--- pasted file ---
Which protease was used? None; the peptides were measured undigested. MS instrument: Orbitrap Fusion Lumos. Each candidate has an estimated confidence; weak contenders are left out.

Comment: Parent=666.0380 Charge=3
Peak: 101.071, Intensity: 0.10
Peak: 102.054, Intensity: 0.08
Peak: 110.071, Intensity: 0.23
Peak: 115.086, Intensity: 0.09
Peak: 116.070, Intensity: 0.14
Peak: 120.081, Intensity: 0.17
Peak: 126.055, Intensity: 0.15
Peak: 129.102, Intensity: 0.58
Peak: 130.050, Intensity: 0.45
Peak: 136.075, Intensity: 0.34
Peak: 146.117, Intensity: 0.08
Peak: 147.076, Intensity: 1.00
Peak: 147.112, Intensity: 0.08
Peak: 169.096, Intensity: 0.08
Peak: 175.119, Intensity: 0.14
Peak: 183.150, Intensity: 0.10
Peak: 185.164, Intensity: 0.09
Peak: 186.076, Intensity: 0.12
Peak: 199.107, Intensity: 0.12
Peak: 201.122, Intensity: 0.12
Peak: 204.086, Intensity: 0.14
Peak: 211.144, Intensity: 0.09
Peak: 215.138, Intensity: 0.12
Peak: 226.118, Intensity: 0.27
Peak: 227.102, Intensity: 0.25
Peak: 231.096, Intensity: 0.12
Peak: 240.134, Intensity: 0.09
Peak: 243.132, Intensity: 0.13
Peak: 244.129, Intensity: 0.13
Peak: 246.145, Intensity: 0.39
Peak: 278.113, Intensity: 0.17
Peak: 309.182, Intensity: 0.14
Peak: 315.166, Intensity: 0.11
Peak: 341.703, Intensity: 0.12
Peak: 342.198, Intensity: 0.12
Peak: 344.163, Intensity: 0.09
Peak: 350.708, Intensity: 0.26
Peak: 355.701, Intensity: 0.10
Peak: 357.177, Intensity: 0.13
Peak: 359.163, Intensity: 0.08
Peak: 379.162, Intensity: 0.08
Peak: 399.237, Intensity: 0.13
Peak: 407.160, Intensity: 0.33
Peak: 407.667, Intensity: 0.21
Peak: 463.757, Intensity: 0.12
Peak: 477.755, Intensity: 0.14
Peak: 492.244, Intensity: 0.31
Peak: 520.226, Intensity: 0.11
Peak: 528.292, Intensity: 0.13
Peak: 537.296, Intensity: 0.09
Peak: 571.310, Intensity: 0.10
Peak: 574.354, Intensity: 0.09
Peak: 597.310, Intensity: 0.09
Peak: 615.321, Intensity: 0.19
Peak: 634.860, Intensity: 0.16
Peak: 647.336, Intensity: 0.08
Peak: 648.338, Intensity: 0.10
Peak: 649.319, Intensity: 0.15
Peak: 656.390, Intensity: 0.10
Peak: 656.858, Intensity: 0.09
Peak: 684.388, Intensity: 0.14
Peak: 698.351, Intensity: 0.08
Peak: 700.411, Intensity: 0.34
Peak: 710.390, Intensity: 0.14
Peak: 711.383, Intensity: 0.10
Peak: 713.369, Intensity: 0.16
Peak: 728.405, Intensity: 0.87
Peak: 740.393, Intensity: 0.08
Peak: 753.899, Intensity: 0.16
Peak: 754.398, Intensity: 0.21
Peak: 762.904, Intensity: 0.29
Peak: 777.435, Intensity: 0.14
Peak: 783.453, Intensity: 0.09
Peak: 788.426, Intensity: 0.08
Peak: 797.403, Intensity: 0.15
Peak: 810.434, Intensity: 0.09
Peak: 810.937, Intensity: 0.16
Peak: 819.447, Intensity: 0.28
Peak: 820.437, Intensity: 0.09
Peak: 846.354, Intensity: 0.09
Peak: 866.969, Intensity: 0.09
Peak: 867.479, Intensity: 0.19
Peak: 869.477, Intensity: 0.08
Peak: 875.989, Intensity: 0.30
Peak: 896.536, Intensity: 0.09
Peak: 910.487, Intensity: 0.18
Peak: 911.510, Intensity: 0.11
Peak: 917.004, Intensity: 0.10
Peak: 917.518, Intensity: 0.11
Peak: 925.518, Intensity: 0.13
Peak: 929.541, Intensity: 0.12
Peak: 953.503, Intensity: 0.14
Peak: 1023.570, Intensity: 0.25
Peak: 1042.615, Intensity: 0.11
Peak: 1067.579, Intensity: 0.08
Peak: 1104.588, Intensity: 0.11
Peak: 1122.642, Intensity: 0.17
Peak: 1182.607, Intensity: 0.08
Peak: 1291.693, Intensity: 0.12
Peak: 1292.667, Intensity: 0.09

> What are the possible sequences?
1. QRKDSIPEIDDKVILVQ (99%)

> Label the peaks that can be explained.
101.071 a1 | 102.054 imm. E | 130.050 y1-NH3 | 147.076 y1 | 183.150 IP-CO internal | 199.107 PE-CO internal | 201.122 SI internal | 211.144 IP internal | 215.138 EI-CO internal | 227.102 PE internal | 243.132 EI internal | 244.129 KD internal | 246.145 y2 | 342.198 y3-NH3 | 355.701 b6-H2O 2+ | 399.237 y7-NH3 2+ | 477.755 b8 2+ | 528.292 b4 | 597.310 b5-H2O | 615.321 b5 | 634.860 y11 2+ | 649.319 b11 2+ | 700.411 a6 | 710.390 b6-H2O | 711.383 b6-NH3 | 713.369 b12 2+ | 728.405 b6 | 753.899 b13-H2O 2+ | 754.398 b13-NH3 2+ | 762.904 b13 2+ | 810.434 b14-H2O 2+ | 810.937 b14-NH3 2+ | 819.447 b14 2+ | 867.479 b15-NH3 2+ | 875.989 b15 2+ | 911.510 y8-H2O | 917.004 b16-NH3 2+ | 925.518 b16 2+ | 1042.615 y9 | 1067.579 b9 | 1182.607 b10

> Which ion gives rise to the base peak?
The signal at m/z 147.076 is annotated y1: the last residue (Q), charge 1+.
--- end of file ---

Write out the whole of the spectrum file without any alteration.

Which protease was used? None; the peptides were measured undigested. MS instrument: Orbitrap Fusion Lumos. Each candidate has an estimated confidence; weak contenders are left out.

Comment: Parent=666.0380 Charge=3
Peak: 101.071, Intensity: 0.10
Peak: 102.054, Intensity: 0.08
Peak: 110.071, Intensity: 0.23
Peak: 115.086, Intensity: 0.09
Peak: 116.070, Intensity: 0.14
Peak: 120.081, Intensity: 0.17
Peak: 126.055, Intensity: 0.15
Peak: 129.102, Intensity: 0.58
Peak: 130.050, Intensity: 0.45
Peak: 136.075, Intensity: 0.34
Peak: 146.117, Intensity: 0.08
Peak: 147.076, Intensity: 1.00
Peak: 147.112, Intensity: 0.08
Peak: 169.096, Intensity: 0.08
Peak: 175.119, Intensity: 0.14
Peak: 183.150, Intensity: 0.10
Peak: 185.164, Intensity: 0.09
Peak: 186.076, Intensity: 0.12
Peak: 199.107, Intensity: 0.12
Peak: 201.122, Intensity: 0.12
Peak: 204.086, Intensity: 0.14
Peak: 211.144, Intensity: 0.09
Peak: 215.138, Intensity: 0.12
Peak: 226.118, Intensity: 0.27
Peak: 227.102, Intensity: 0.25
Peak: 231.096, Intensity: 0.12
Peak: 240.134, Intensity: 0.09
Peak: 243.132, Intensity: 0.13
Peak: 244.129, Intensity: 0.13
Peak: 246.145, Intensity: 0.39
Peak: 278.113, Intensity: 0.17
Peak: 309.182, Intensity: 0.14
Peak: 315.166, Intensity: 0.11
Peak: 341.703, Intensity: 0.12
Peak: 342.198, Intensity: 0.12
Peak: 344.163, Intensity: 0.09
Peak: 350.708, Intensity: 0.26
Peak: 355.701, Intensity: 0.10
Peak: 357.177, Intensity: 0.13
Peak: 359.163, Intensity: 0.08
Peak: 379.162, Intensity: 0.08
Peak: 399.237, Intensity: 0.13
Peak: 407.160, Intensity: 0.33
Peak: 407.667, Intensity: 0.21
Peak: 463.757, Intensity: 0.12
Peak: 477.755, Intensity: 0.14
Peak: 492.244, Intensity: 0.31
Peak: 520.226, Intensity: 0.11
Peak: 528.292, Intensity: 0.13
Peak: 537.296, Intensity: 0.09
Peak: 571.310, Intensity: 0.10
Peak: 574.354, Intensity: 0.09
Peak: 597.310, Intensity: 0.09
Peak: 615.321, Intensity: 0.19
Peak: 634.860, Intensity: 0.16
Peak: 647.336, Intensity: 0.08
Peak: 648.338, Intensity: 0.10
Peak: 649.319, Intensity: 0.15
Peak: 656.390, Intensity: 0.10
Peak: 656.858, Intensity: 0.09
Peak: 684.388, Intensity: 0.14
Peak: 698.351, Intensity: 0.08
Peak: 700.411, Intensity: 0.34
Peak: 710.390, Intensity: 0.14
Peak: 711.383, Intensity: 0.10
Peak: 713.369, Intensity: 0.16
Peak: 728.405, Intensity: 0.87
Peak: 740.393, Intensity: 0.08
Peak: 753.899, Intensity: 0.16
Peak: 754.398, Intensity: 0.21
Peak: 762.904, Intensity: 0.29
Peak: 777.435, Intensity: 0.14
Peak: 783.453, Intensity: 0.09
Peak: 788.426, Intensity: 0.08
Peak: 797.403, Intensity: 0.15
Peak: 810.434, Intensity: 0.09
Peak: 810.937, Intensity: 0.16
Peak: 819.447, Intensity: 0.28
Peak: 820.437, Intensity: 0.09
Peak: 846.354, Intensity: 0.09
Peak: 866.969, Intensity: 0.09
Peak: 867.479, Intensity: 0.19
Peak: 869.477, Intensity: 0.08
Peak: 875.989, Intensity: 0.30
Peak: 896.536, Intensity: 0.09
Peak: 910.487, Intensity: 0.18
Peak: 911.510, Intensity: 0.11
Peak: 917.004, Intensity: 0.10
Peak: 917.518, Intensity: 0.11
Peak: 925.518, Intensity: 0.13
Peak: 929.541, Intensity: 0.12
Peak: 953.503, Intensity: 0.14
Peak: 1023.570, Intensity: 0.25
Peak: 1042.615, Intensity: 0.11
Peak: 1067.579, Intensity: 0.08
Peak: 1104.588, Intensity: 0.11
Peak: 1122.642, Intensity: 0.17
Peak: 1182.607, Intensity: 0.08
Peak: 1291.693, Intensity: 0.12
Peak: 1292.667, Intensity: 0.09

> What are the possible sequences?
1. QRKDSIPEIDDKVILVQ (99%)

> Label the peaks that can be explained.
101.071 a1 | 102.054 imm. E | 130.050 y1-NH3 | 147.076 y1 | 183.150 IP-CO internal | 199.107 PE-CO internal | 201.122 SI internal | 211.144 IP internal | 215.138 EI-CO internal | 227.102 PE internal | 243.132 EI internal | 244.129 KD internal | 246.145 y2 | 342.198 y3-NH3 | 355.701 b6-H2O 2+ | 399.237 y7-NH3 2+ | 477.755 b8 2+ | 528.292 b4 | 597.310 b5-H2O | 615.321 b5 | 634.860 y11 2+ | 649.319 b11 2+ | 700.411 a6 | 710.390 b6-H2O | 711.383 b6-NH3 | 713.369 b12 2+ | 728.405 b6 | 753.899 b13-H2O 2+ | 754.398 b13-NH3 2+ | 762.904 b13 2+ | 810.434 b14-H2O 2+ | 810.937 b14-NH3 2+ | 819.447 b14 2+ | 867.479 b15-NH3 2+ | 875.989 b15 2+ | 911.510 y8-H2O | 917.004 b16-NH3 2+ | 925.518 b16 2+ | 1042.615 y9 | 1067.579 b9 | 1182.607 b10

> Which ion gives rise to the base peak?
The signal at m/z 147.076 is annotated y1: the last residue (Q), charge 1+.